For me, Black Friday is a day to stay indoors and relax. You won’t find me at a store, jumping over people to get a great sale. I only have one exception to this rule: Record Store Day. While the vinyl lovers’ holiday usually comes around in April, the Black Friday edition offers some great exclusives. One such release? Jherek Bischoff and Amanda Palmer’s tribute to two legends we lost this year: David Bowie and Prince.
Soon after Bowie passed away, Amanda Palmer & Jherek Bischoff released a string-laden tribute to the Thin White Duke. She gathered several of her friends to help with the memorial for the artist who meant so much to them. In her own words:
“Music is the binding agent of our mundane lives. It cements the moments in which we wash the dishes, type the resumes, go to the funerals, have the babies. The stronger the agent, the tougher the memory, and Bowie was NASA-grade epoxy to a sprawling span of freaked-out kids over three generations. He bonded us to our weird selves. We can be us. He said. Just for one day.”
A couple months later, Prince died and the two of them also recorded a cover of “Purple Rain.” All these tracks are on this Record Store Day release for Black Friday. As a tribute to two of weirdest and greatest musicians ever, it goes in its own direction but still stays true to the spirit of the originals.
On the artwork, this is one of the more striking RSD releases. Created by Sarah Beetson, the front sleeve features the Aladdin Sane cover, but replaces the lightning bolt with a couple of violins. Not only does it look wonderful, but it also tells out everything you need to know about the record. It’s a tribute to Bowie, with strings! Beetson’s take on Prince fills up the back sleeve. Though it is a more basic drawing of the Purple One, it still has incredible details, like a single purple tear.
In the gatefold sleeve, there’s a beautiful drawing of Bowie’s eyes by Bill Sienkiewicz. Sienkiewicz, who worked on Marvel Comics’ “The New Mutants” and “Elektra,” uses a great mix of pencil and watercolor work to create a weeping effect.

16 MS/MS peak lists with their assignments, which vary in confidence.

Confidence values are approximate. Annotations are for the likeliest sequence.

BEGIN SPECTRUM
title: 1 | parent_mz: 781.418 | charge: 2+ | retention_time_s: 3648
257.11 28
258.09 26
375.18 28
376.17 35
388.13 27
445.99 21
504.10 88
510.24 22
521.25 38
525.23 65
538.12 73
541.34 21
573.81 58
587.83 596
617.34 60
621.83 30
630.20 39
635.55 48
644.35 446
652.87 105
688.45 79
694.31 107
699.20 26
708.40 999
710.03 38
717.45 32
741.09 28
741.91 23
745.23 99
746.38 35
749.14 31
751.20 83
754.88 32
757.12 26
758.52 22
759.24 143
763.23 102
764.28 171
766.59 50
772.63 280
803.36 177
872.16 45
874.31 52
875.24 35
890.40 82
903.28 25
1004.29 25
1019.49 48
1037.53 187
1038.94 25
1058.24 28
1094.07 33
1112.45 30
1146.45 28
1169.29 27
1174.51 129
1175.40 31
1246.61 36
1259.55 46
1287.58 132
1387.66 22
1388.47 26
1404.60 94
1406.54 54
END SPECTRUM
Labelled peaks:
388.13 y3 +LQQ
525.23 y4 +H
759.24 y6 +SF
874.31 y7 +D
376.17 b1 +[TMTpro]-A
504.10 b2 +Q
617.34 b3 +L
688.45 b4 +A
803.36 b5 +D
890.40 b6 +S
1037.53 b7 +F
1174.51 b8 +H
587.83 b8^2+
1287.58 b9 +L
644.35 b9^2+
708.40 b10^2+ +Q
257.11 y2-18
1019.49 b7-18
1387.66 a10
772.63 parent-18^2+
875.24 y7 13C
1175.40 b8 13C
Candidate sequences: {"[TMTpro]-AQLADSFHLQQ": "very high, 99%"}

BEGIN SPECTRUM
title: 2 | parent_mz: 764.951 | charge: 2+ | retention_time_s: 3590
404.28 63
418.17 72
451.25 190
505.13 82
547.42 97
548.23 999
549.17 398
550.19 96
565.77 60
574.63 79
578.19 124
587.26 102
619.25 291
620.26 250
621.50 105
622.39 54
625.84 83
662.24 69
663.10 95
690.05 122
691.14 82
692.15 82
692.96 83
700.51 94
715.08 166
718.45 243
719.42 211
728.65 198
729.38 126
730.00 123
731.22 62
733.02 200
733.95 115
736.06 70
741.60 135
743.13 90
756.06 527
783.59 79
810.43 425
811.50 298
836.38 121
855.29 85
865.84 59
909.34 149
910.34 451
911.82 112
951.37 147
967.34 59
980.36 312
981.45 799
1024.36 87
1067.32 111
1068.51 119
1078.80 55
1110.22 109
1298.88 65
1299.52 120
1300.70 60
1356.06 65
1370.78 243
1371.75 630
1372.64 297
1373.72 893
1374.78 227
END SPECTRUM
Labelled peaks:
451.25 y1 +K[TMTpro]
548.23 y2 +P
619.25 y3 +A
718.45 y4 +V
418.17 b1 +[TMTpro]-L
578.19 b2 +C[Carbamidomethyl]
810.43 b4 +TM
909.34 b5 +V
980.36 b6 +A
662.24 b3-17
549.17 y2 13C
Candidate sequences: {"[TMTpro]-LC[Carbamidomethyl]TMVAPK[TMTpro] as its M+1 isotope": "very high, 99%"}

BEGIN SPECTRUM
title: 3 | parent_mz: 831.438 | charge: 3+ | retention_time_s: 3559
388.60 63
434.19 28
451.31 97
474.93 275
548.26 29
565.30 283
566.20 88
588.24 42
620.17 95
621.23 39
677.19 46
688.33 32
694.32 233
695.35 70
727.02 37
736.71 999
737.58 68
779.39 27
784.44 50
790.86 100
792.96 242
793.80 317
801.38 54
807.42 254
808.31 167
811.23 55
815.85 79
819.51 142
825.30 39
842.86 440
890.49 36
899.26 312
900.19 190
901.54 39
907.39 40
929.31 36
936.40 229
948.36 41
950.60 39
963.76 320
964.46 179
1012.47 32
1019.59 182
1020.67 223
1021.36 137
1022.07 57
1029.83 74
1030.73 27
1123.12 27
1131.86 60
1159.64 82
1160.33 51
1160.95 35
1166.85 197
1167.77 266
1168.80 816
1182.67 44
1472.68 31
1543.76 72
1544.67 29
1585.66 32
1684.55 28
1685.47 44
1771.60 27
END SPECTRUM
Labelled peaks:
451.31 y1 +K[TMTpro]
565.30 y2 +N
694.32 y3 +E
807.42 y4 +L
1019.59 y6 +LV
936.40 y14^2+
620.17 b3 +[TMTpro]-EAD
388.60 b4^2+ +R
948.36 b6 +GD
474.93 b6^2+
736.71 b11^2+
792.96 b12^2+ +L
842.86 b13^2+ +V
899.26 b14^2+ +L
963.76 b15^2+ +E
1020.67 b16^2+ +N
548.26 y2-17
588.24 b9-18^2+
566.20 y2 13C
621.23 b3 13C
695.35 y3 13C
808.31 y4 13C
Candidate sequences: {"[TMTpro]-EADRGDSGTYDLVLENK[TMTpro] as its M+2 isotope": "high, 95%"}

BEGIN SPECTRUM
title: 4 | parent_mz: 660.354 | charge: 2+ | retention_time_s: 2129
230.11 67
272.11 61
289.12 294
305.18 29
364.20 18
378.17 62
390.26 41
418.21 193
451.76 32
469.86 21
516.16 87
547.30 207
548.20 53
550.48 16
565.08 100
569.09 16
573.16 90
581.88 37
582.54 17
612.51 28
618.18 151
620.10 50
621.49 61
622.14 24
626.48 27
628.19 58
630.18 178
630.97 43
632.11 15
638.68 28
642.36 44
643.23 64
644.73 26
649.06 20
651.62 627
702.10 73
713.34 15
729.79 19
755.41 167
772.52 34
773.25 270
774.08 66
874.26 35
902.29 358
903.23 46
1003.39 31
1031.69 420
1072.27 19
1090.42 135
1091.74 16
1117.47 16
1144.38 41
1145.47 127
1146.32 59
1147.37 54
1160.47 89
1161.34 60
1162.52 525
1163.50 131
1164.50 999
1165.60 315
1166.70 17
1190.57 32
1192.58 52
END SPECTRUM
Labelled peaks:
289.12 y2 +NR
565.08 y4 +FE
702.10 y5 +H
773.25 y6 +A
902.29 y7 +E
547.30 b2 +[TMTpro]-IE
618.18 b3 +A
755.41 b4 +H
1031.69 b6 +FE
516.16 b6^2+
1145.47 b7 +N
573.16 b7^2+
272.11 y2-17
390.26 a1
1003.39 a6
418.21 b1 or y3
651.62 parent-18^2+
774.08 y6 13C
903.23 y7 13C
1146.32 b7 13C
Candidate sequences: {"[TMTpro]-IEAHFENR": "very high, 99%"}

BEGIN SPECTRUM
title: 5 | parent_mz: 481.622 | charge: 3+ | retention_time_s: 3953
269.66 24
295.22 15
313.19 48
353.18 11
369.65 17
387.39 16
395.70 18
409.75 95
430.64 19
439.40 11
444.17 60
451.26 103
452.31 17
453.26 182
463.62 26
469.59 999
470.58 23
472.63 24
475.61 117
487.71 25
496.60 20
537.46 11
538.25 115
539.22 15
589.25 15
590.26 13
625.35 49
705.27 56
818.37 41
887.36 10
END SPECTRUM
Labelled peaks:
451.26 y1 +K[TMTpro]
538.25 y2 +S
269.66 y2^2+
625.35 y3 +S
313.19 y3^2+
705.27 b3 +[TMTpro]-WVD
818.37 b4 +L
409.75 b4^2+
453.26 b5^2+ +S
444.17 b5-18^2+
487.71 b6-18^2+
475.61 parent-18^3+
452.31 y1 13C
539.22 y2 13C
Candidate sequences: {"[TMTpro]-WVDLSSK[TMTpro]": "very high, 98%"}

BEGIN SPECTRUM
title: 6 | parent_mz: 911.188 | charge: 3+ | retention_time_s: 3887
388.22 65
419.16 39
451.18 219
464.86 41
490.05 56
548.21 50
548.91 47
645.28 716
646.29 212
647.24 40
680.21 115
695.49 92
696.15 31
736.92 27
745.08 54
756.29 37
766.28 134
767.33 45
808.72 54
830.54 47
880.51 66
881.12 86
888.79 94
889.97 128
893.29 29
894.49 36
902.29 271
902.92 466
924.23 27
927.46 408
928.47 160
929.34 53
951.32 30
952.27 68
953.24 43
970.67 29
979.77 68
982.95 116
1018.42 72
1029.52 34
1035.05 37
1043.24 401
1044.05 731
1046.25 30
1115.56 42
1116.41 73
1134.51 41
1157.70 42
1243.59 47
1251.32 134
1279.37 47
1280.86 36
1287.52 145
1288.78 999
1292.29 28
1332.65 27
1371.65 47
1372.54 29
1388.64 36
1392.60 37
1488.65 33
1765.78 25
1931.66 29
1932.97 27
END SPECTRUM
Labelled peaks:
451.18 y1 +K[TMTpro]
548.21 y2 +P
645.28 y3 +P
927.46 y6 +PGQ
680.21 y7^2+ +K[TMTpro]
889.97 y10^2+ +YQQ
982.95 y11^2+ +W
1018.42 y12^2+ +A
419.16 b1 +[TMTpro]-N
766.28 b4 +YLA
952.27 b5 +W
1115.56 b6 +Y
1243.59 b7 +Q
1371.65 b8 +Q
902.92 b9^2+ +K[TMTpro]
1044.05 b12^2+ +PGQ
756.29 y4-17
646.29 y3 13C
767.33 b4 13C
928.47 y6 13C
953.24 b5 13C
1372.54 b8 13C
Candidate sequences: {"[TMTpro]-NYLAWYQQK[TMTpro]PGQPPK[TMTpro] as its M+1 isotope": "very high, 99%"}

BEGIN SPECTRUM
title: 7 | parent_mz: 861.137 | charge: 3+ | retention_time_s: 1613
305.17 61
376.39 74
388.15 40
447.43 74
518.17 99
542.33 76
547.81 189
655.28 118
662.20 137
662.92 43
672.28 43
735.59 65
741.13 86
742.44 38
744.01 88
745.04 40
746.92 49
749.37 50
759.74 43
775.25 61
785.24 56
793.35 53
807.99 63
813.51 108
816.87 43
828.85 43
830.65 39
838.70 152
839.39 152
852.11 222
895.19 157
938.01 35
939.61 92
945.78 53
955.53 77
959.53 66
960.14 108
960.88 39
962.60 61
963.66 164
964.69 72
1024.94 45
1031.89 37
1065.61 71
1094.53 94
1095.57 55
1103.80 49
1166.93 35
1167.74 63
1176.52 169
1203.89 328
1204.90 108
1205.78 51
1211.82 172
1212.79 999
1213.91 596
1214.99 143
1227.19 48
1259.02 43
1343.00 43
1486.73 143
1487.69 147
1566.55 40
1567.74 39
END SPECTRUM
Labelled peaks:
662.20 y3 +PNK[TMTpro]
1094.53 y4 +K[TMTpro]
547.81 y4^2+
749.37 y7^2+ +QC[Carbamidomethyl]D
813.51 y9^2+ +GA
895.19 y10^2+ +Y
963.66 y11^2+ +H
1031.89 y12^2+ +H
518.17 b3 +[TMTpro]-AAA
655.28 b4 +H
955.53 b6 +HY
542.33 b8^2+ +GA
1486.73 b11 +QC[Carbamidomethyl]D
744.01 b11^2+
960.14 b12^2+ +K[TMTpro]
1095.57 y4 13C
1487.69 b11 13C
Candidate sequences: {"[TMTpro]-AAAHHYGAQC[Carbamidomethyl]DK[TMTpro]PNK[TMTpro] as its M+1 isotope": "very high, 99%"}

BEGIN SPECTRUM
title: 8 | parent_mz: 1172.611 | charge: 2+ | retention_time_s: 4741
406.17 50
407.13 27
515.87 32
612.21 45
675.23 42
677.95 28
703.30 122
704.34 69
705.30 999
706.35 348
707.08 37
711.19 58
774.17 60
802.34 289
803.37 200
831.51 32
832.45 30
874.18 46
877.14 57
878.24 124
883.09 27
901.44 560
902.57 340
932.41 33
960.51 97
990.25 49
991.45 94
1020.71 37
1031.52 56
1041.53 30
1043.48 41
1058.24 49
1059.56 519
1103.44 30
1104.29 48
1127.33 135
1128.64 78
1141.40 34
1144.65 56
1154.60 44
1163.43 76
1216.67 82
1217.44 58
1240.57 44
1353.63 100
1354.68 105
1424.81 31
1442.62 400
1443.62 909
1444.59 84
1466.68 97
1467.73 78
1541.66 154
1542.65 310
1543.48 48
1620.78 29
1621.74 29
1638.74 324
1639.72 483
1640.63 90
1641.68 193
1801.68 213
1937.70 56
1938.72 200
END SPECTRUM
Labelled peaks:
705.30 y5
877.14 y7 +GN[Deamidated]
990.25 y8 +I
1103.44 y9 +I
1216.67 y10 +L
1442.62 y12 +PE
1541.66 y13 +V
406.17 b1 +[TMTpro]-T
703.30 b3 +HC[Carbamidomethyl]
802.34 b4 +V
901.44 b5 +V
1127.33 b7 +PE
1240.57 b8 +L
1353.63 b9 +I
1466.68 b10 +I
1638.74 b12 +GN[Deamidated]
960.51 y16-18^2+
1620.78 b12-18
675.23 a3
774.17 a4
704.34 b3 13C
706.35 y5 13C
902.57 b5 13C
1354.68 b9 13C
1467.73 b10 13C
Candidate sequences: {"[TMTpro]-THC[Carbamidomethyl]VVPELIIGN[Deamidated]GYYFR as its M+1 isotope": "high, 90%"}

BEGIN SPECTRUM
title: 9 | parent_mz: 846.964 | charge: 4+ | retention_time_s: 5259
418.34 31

Bischoff’s string arrangements mold themselves successfully to Bowie’s music. On “Ashes to Ashes,” strings sweep over the melody, with no need for any other instrumentation. Palmer’s inflections hew close to the original, but divert when needed. For example, she reduces the “I’ve never done good things” verse from a shout to a whisper. “Heroes” is equally effective, the cutting strings increasing in power over the course of the song. Palmer, backed up on vocals by John Cameron Mitchell, throws all her passion into each note. The instrumental take of “Life On Mars?” is all Bischoff, filtering the emotion of Bowie’s voice through his string arrangement.
This EP is not without weak points. These missteps come from Palmer’s vocal decisions on the covers for “Blackstar” and “Space Oddity.” While she gets the haunting vibe of the former, she ignores the sly saunter that Bowie puts on later in the song. The smirking attitude he gives to a couple of the verses is sorely missed. It’s surprising that Palmer, someone with swagger to spare, doesn’t cut loose here. Her performance in “Space Oddity” runs into the same issue, sounding too subdued. Having Neil Gaiman read the countdown though is a nice touch.
On the flip side of the record, Palmer absolutely hits the right mix of vulnerability and spirituality that made “Purple Rain” a classic. She also kicks off the song with the famous “Dearly beloved” read from “Let’s Go Crazy.” It’s a great addition for this fitting tribute to Prince.
While Strung Out In Heaven isn’t perfect, it’s a passionate display from other musicians who took the lessons of Bowie and Prince to heart. Both of those artists were about individuality and using your outsider status as a strength, not a weakness. While the titans may be gone, their music remains. And there are still artists on the fringe who keep it okay to be weird.